Migraine headaches are one of the most painful experiences I have had in my life. While I believe my headaches were brought on by stress of coaching basketball I am relieved that they no longer bother me as they once did. There are so many people like one of my coworkers who are not so fortunate. Many people suffer greatly and are incapacitated for hours and in some cases days by the auras and the blinding pain that strikes their brain. Some people identify what triggers their pain and find relief with meds and now Botox treatments but still others just have to bear it. I am beyond grateful that they no longer are a part of my life.
This past year, our country has experienced some horrific and tragic events like mass shootings, rapes, tragic accidents and mind-boggling racial violence. The political campaigns seem endless leading up to the actual voting. There has been slander, criticism, and personal attacks, unproven facts and a constant barrage of half-truths that feed the 24-hour news cycle. There are heated and controversial conversations between ordinary people around “the water cooler” regarding gun control or immigration requirements. It does not matter how we are politically affiliated or motivated, it feels like we, as a people, have lost our compassion and empathy for people of different faiths, cultures, genders, races, sexual orientations and economic status. As I was watching the Excedrin Migraine virtual reality ad, I wondered what it would be like if each of us could place the device over our eyes in order to experience the lives of others and events that we are rushing to speedy judgment. To do this would we be able to set aside our cultural and religious prejudices and expectations so that to can be present in our neighbor’s world?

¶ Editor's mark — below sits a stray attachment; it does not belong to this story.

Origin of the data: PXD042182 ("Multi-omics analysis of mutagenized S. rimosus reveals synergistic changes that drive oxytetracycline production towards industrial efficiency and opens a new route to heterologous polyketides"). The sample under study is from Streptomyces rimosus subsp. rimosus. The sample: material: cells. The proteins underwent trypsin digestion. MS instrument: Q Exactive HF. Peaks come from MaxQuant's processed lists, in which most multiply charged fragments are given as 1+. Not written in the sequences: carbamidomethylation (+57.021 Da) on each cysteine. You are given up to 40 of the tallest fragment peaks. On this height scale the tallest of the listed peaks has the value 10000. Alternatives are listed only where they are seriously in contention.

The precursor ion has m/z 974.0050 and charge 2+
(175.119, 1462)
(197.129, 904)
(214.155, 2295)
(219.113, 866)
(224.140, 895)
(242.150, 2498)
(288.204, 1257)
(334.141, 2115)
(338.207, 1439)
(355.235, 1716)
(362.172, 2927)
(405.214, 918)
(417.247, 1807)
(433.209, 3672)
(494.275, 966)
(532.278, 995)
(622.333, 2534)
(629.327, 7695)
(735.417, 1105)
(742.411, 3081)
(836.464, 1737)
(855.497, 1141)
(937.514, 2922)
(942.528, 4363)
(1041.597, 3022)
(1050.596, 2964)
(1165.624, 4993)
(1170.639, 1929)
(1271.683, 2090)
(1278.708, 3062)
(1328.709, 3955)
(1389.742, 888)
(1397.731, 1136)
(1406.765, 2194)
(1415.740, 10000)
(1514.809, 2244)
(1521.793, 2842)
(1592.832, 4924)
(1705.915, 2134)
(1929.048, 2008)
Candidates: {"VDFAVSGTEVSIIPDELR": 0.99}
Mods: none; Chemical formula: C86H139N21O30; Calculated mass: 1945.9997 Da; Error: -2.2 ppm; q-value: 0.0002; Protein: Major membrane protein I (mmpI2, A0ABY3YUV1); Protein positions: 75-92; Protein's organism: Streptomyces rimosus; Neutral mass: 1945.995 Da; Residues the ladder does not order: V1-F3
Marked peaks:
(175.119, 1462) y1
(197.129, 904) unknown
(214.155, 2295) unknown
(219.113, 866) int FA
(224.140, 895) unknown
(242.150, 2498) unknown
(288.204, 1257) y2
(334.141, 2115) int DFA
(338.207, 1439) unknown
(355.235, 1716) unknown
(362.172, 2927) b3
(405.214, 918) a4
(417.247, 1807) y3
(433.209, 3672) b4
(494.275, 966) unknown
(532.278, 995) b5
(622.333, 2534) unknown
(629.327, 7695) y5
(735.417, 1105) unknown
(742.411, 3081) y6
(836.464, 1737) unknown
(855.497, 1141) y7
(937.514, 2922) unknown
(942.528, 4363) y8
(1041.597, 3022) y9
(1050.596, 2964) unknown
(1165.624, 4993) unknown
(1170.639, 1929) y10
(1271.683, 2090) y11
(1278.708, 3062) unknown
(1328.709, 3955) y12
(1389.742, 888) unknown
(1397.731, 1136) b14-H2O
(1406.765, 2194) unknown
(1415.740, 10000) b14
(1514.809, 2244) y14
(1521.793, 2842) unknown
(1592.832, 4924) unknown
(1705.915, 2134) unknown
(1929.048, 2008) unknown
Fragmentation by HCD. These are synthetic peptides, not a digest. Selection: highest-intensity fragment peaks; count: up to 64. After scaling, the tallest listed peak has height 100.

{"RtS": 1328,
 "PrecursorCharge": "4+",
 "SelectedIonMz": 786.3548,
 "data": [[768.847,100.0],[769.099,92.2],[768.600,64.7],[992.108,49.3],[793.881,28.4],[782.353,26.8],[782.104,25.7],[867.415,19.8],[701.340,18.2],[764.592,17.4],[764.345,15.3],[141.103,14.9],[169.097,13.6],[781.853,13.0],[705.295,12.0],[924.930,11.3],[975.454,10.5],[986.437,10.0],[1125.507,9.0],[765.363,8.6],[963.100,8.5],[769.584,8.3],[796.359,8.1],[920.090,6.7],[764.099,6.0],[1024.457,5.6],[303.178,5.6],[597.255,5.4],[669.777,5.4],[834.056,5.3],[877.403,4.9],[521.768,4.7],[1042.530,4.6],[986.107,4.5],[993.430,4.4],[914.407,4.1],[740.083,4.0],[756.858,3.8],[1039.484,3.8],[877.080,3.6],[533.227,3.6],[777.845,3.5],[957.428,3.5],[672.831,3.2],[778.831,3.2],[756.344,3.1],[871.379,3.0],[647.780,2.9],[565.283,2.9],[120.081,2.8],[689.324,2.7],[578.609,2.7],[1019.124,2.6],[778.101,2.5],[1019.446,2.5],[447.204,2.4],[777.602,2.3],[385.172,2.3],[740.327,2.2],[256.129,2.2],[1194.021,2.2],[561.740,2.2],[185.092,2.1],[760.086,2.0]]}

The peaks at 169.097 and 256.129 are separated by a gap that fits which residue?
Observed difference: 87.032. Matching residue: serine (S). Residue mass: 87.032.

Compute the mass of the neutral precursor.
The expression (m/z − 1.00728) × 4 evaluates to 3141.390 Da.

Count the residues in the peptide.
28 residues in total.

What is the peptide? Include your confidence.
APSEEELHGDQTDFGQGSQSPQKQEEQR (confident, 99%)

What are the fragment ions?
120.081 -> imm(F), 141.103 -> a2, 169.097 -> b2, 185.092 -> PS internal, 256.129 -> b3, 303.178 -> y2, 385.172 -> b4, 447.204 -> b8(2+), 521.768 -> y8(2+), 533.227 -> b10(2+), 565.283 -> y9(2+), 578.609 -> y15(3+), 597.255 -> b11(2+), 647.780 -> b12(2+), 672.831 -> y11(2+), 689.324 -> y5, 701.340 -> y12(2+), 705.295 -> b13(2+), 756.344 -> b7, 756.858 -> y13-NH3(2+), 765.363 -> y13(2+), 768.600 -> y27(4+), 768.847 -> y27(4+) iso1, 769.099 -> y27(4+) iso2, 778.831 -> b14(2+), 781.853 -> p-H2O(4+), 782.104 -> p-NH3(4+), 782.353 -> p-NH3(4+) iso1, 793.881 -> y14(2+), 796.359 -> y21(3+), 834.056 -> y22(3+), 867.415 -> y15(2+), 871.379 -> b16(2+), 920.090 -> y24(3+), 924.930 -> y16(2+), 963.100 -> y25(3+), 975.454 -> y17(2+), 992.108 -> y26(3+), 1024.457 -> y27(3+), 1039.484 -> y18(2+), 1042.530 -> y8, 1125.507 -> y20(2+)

We sympathize in the death of a child well enough but what happens when that young person commits a crime and is killed running the police? It is easy to feel justified in the police actions because they were only doing what they have been trained to do; d-escalate a situation before others are harmed. Are we empathetic to the split-second decisions they make in doing their duty? On the flip side, could we look through the eyes of the parents as they are told that their son was killed while fleeing from a crime? Would we have more compassion for the parent who looks into the face of their dead child? Both the police and the family have stories that lead up to the tragic event but both are often judged as trigger happy or accused of being a bad parent. The same scenario can be played out with any type of circumstance like looking through the eyes of a rape victim. We often hear comments that blame the victim for the attack with comments like, “she asked for it by the way she was dressed” or “she shouldn’t have been drinking so much.” Wearing the device would we see things differently if we were in her virtual reality as she tried to fight and scream to get away from a rapist without success? What would it feel like to be in a court of law trying to bring her accuser to justice for a very personal crime only to have her life questioned rather than that of the rapist? The judgments that rush to our lips are easy when we are not affected by the circumstances.
During the Excedrin commercial, each of the testers was shocked by what the migraine sufferer experiences during their severe headaches. One mom told her daughter that she wished that she “could take the pain on” for the daughter. It opened her eyes to her daughter’s life in a very real way. If we had the opportunity to experience life through another person's eyes, would we be less judgmental and more sympathetic to their circumstances? As a Christian, my focus is on following Jesus and his example to care for people, all people. The Gospel of John states, "A new commandment I give to you, that you love one another, even as I have loved you, that you also love one another. "By this all men will know that you are my disciples, if you have love for one another (13: 34-35)." Jesus didn't have a reality device however he looked into the eyes of people and saw who they were and healed their pain. He saw them just as they were without the need for a virtual reality device, and loved them. Let us do the same.